A reader from Scotland wrote: "You stated, 'When priests are traveling, they only mention the bishop of the place where they happen to be celebrating Mass, and never their own ordinary, even if they are celebrating for groups from their own diocese.' In the only official document (Sacred Congregation for Divine Worship, decree, Oct. 9, 1972) that I have found on this point, it states that priests celebrating [outside of] the diocese with groups from their own diocese should mention both their own bishop and the local bishop (Paragraph IV.c). The same is true of bishops [outside of] their territories (Paragraph IV.d). Do you think that this document is still in force or has it been superseded? The rule about bishops mentioning local bishops is continued in the new General Instruction of the Roman Missal (No. 149 of the Scottish edition), so I wonder if one could presume that the other rule is also still in force? The GIRM makes no mention of this."

GIRM 149 states: "The diocesan Bishop or anyone equivalent to him in law must be mentioned by means of this formula: una cum famulo tuo Papa nostro N. et Episcopo (or Vicario, Prelato, Praefecto, Abbate) (together with your servant N., our Pope, and N., our Bishop [or Vicar, Prelate, Prefect, Abbot])."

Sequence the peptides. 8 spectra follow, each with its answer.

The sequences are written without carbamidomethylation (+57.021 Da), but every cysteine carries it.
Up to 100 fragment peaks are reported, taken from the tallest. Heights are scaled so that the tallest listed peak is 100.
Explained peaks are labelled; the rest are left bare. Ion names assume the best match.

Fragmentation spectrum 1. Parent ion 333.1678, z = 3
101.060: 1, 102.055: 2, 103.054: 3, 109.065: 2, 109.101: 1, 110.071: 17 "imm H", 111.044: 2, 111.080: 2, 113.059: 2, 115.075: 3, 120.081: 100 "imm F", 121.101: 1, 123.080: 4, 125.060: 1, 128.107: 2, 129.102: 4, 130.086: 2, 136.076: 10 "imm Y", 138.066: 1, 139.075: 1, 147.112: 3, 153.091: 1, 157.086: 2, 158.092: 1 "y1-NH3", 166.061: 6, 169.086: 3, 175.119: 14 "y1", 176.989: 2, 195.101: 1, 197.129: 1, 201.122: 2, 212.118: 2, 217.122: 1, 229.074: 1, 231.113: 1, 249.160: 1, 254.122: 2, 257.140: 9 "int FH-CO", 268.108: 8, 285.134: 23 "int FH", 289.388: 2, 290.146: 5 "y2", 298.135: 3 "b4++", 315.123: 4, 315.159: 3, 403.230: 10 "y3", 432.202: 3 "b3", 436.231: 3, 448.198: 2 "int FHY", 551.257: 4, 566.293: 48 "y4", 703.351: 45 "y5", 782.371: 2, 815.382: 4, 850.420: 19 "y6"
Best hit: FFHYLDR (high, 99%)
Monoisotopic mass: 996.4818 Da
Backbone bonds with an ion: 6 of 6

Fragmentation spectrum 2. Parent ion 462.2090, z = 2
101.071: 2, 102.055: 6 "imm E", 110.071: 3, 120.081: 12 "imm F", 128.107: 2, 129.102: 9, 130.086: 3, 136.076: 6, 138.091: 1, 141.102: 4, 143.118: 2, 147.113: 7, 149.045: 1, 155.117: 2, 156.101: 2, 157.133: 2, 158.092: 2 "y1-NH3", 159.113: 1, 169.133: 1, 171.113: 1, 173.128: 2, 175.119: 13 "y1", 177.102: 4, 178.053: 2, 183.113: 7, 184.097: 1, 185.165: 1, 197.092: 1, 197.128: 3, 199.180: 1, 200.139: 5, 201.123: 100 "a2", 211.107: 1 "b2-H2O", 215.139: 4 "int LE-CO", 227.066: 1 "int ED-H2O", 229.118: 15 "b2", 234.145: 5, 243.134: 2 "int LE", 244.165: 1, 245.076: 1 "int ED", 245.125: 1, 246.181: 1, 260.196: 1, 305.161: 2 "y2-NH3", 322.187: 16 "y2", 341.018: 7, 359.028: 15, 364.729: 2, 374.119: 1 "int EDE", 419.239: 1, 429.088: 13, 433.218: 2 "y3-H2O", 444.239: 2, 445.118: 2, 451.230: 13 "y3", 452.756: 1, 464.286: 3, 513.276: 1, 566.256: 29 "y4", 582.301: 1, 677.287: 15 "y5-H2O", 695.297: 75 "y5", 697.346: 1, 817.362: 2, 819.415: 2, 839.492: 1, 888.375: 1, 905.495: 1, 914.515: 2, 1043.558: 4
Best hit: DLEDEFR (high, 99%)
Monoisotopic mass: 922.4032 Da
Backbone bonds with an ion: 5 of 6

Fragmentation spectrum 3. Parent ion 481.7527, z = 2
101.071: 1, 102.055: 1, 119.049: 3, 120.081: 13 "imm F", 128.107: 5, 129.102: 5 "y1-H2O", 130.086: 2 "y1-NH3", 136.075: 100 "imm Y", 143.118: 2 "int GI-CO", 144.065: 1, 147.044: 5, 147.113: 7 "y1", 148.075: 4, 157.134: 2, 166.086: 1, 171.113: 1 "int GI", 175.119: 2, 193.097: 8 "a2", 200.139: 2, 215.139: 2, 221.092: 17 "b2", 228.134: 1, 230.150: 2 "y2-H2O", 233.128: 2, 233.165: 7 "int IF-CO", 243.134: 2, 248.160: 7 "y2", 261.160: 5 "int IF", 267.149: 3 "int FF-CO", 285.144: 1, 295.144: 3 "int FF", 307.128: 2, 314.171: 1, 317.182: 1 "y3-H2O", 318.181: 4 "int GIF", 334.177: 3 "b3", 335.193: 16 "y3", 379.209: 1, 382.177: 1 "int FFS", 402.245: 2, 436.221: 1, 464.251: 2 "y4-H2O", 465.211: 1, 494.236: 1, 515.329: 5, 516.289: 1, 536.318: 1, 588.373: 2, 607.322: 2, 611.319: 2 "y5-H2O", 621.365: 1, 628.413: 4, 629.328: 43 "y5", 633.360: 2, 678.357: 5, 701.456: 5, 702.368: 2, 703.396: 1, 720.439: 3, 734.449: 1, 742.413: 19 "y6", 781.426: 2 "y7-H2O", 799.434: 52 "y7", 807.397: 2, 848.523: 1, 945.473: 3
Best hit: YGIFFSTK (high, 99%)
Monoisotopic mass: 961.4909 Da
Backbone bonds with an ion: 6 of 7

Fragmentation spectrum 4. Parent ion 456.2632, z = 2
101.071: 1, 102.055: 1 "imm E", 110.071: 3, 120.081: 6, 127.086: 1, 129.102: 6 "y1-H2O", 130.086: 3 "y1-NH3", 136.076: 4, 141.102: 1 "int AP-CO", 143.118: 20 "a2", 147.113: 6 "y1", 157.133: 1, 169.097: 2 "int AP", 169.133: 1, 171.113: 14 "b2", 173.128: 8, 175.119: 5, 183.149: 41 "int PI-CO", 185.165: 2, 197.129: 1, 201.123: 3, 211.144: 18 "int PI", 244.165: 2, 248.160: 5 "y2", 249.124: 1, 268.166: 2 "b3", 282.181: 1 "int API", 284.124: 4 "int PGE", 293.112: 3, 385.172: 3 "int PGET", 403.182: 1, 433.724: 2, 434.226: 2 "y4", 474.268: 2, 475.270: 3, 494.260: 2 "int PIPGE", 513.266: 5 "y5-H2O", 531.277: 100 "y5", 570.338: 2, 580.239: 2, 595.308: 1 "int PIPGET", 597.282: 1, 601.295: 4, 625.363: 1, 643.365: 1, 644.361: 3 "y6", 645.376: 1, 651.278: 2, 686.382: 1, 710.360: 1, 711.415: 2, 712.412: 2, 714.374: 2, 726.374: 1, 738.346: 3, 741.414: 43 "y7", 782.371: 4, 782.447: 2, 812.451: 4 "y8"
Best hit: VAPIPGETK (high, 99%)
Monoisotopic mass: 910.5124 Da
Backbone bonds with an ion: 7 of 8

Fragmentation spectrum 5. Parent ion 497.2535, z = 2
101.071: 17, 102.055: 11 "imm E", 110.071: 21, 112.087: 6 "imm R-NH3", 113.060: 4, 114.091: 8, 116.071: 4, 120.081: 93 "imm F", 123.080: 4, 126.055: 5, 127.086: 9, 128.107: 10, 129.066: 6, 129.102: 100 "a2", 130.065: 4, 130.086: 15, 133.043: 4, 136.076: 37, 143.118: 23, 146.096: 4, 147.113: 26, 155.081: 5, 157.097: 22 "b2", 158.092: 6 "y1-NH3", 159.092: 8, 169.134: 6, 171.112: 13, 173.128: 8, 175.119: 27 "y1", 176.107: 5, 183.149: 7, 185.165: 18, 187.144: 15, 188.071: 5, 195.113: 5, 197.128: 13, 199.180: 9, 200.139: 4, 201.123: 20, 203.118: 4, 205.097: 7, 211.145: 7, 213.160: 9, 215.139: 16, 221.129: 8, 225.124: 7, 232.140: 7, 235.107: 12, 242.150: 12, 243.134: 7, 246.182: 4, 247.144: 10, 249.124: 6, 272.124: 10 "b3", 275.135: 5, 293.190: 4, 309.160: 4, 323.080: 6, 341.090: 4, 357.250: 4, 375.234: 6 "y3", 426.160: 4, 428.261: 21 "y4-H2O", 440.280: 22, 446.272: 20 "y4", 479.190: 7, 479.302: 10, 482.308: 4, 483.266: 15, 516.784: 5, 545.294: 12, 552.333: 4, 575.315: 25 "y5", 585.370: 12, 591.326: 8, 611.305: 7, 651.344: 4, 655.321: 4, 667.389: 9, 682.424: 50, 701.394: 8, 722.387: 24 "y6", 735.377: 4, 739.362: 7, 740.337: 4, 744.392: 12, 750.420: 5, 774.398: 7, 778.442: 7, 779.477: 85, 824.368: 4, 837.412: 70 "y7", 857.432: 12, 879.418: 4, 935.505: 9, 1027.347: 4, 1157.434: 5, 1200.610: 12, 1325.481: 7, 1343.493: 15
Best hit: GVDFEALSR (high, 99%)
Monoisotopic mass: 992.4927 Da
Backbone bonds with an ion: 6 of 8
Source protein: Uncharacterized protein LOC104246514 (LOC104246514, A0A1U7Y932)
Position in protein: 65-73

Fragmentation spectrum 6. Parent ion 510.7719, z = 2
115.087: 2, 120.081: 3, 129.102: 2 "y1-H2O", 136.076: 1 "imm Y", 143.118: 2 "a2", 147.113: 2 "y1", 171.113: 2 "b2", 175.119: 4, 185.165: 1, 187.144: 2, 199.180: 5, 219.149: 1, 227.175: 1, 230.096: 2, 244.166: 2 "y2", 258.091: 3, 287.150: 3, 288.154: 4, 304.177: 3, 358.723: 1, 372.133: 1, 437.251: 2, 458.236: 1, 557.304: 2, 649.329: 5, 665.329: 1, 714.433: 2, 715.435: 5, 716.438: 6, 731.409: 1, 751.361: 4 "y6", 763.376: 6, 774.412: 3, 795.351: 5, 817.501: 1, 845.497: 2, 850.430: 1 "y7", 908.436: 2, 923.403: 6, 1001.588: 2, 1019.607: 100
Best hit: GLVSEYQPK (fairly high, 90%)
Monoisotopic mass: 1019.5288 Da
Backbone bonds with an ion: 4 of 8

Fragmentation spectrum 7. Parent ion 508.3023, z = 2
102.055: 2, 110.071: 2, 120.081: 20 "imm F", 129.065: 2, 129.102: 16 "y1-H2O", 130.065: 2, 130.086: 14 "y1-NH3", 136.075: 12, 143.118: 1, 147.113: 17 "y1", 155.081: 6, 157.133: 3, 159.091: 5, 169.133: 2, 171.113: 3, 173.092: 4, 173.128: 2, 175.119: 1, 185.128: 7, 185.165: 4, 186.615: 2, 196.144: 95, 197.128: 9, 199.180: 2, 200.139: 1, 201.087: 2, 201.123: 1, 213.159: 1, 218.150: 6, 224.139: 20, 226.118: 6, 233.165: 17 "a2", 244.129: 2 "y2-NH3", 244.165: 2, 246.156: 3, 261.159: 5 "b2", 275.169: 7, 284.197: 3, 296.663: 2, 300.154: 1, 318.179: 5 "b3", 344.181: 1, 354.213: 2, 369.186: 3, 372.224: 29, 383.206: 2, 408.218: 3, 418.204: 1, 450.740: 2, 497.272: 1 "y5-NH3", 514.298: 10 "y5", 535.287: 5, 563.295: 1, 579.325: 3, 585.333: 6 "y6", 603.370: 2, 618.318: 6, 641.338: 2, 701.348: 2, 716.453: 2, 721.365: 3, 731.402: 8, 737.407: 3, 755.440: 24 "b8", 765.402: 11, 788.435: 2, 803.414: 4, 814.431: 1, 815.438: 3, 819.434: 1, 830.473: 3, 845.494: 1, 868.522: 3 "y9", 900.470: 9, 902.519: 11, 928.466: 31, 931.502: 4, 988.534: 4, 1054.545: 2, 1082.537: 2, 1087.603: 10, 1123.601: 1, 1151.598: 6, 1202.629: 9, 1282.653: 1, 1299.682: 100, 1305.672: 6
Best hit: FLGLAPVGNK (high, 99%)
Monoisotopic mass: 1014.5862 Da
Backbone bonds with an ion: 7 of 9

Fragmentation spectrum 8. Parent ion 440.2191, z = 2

The above-mentioned 1972 decree, "Cum de nomine," specifically states that it responds to a lack of clarity in the first edition of the revised missal, which says nothing regarding which bishop should be named. This vacuum was already remedied in part in the 1975 edition of the missal and was further clarified in GIRM 149, and in the rubrics of the third typical edition in 2002 with some slight but significant amendments in the 2008 reprint.

Since the decree was issued to cover an omission in the law, and a later law expressly fills the gap, I would suppose that the decree is now without legal force.

None of these editions repeats the norm in the decree regarding traveling priests. In fact, this norm contains an anomaly as it is the only case in which the local bishop would not be named first. I believe, therefore, that this norm was allowed to die.

An article published in Notitiae, the official organ of the Congregation for Divine Worship, would seem to confirm this. The article, written in Italian, was titled, "Regarding the Naming of the Diocesan Bishop in the Eucharistic Prayer" (Notitiae 45 (2009) 308-320). This study, while not itself a legal document, reflects the mind of the congregation on this matter.